This article was originally posted on Huffington Post on 11/24/15.
"To show your weakness is to make yourself vulnerable, to make yourself vulnerable is to show your strength" -- Criss Jami
Imagine a moment when you felt fully comfortable with others. You weren't guarding what you said. You weren't monitoring how others perceived you. And you shared life stories you rarely do.
You were vulnerable, and you were perfectly authentic with others, and you were accepted by them -- and that gave you a deep sense of well-being.
For many of us, we achieve this level of vulnerability only with our closest family and friends. Even then, we rarely expose our deepest secrets, as we hide behind masks, excuses, and obfuscations.
For many years of my career, I lacked the confidence to share my weaknesses, fears, and vulnerabilities. I thought I had to be perfect and not show vulnerability. It wasn't until I had a crucible in my forties and realized I was losing sight of my True North of helping others by trying too hard to succeed. When I opened up and let go of my insecurities, I felt more comfortable in my skin and had a stronger sense of well-being, and my relationships with colleagues improved.
A year after I joined Medtronic, I faced a test of my willingness to admit my mistakes. I reorganized the company around three global regions and appointed an experienced executive from a subsidiary company as president of Europe. Several colleagues were wary of him due to his aggressiveness but I felt he was exactly what we needed.
Six months later our general counsel informed me that our auditors had uncovered a bribery fund he had been running in the European subsidiary by funneling money from secret Swiss bank accounts to Italian physicians. We terminated him immediately and reported the issue to U.S. and European authorities. That turned out to be the easy part.
It was much more difficult to explain to our board of directors and executive team that I had made the mistake by failing to investigate his values. Because I admitted my mistakes and acted vulnerably, the board supported me fully, and respected me more because I took full responsibility rather than blaming him.
In his book Love Leadership, John Hope Bryant, who was homeless for six months as a teenager, proclaims, "Vulnerability is power." When I share this idea with executives in my classroom, a look of apprehension comes over their faces. Yet, by being vulnerable you can connect authentically with others. By being open, you retain the power, rather than acting in fear of being unmasked and exposed. As Bryant says, "Vulnerability is the key to freedom."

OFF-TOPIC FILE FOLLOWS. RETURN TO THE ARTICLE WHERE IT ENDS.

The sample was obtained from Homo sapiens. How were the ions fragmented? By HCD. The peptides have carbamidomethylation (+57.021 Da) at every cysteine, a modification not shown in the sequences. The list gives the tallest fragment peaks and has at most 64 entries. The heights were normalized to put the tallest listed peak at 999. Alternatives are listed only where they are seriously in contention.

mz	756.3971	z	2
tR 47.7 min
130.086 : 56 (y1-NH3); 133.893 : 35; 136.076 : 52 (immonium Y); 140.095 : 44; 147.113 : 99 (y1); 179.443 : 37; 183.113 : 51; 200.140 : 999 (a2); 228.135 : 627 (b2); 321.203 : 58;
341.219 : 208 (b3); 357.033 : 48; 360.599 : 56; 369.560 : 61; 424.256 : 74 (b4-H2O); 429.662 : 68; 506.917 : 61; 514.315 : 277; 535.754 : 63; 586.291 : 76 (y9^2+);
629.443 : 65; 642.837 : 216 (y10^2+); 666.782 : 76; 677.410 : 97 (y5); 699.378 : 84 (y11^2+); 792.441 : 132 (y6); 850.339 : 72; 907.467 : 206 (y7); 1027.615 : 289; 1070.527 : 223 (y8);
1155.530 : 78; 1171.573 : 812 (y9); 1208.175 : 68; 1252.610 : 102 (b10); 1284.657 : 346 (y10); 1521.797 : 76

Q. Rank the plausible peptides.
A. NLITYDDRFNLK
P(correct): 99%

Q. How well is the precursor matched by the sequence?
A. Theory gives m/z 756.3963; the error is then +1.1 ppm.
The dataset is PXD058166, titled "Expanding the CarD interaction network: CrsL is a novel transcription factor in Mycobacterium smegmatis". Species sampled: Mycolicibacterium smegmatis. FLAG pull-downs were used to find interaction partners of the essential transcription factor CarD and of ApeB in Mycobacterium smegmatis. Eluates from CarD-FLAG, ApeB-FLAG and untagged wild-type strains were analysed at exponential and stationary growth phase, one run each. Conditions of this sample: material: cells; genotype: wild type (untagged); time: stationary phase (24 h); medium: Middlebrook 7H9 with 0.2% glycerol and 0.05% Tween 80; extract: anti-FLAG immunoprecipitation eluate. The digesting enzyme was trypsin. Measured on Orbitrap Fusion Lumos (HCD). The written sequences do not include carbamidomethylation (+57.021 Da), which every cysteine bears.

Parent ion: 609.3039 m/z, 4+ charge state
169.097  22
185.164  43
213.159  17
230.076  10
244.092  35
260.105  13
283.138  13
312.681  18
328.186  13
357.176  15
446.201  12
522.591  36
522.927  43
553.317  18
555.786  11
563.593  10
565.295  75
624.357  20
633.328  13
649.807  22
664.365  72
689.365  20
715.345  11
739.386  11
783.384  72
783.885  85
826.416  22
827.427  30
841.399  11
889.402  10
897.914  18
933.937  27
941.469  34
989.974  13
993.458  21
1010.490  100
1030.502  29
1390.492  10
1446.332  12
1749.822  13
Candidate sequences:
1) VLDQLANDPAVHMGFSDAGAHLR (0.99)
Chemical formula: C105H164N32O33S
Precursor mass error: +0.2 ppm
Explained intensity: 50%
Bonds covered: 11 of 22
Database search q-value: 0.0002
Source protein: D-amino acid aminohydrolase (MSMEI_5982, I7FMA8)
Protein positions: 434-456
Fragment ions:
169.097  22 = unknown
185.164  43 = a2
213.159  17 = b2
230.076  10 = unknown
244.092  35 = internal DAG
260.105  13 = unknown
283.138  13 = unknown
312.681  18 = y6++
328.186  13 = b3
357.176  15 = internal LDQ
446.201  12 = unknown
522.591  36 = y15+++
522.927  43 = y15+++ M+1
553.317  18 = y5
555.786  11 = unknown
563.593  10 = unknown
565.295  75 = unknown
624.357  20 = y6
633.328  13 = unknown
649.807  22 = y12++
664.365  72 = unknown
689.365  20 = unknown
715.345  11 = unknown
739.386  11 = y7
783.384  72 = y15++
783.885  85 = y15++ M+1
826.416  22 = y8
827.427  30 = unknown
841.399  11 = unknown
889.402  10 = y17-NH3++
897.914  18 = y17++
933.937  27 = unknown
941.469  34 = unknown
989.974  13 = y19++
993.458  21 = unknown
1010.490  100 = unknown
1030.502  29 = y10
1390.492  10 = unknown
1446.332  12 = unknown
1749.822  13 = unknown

Bryant backs it up with his life story and personal experiences of being vulnerable. He grew up in a poor family in the rough neighborhood of South Central Los Angeles. After his parents divorced when he was five, Bryant's life was like a roller coaster. He had a strong work ethic and an entrepreneurial spark that resulted in some early business successes but by his late teens, he was struggling. As he told me, "I faked it, acting like a big cheese, wearing sunglasses at night to feel important. It was just low self-esteem. Then I came up short one too many times, lost an investor's money and couldn't pay him back, and wound up homeless."
Bryant has learned that acknowledging his life experiences to others has given him power and intense healing. As he shared in Discover Your True North, "If I don't feel comfortable in my skin, I am unwilling to be vulnerable. To heal, you've got to get over the fear of just being yourself."
Bryant's vulnerability is his power. In my classroom he openly described the pain he experienced in being homeless. He comes across as less than perfect, which makes him more sympathetic, authentic, and persuasive. Others connect with him, as evidenced by former president Bill Clinton, former ambassador Andrew Young, and Fortune 500 CEOs who are partnering with Bryant's organization, Operation Hope.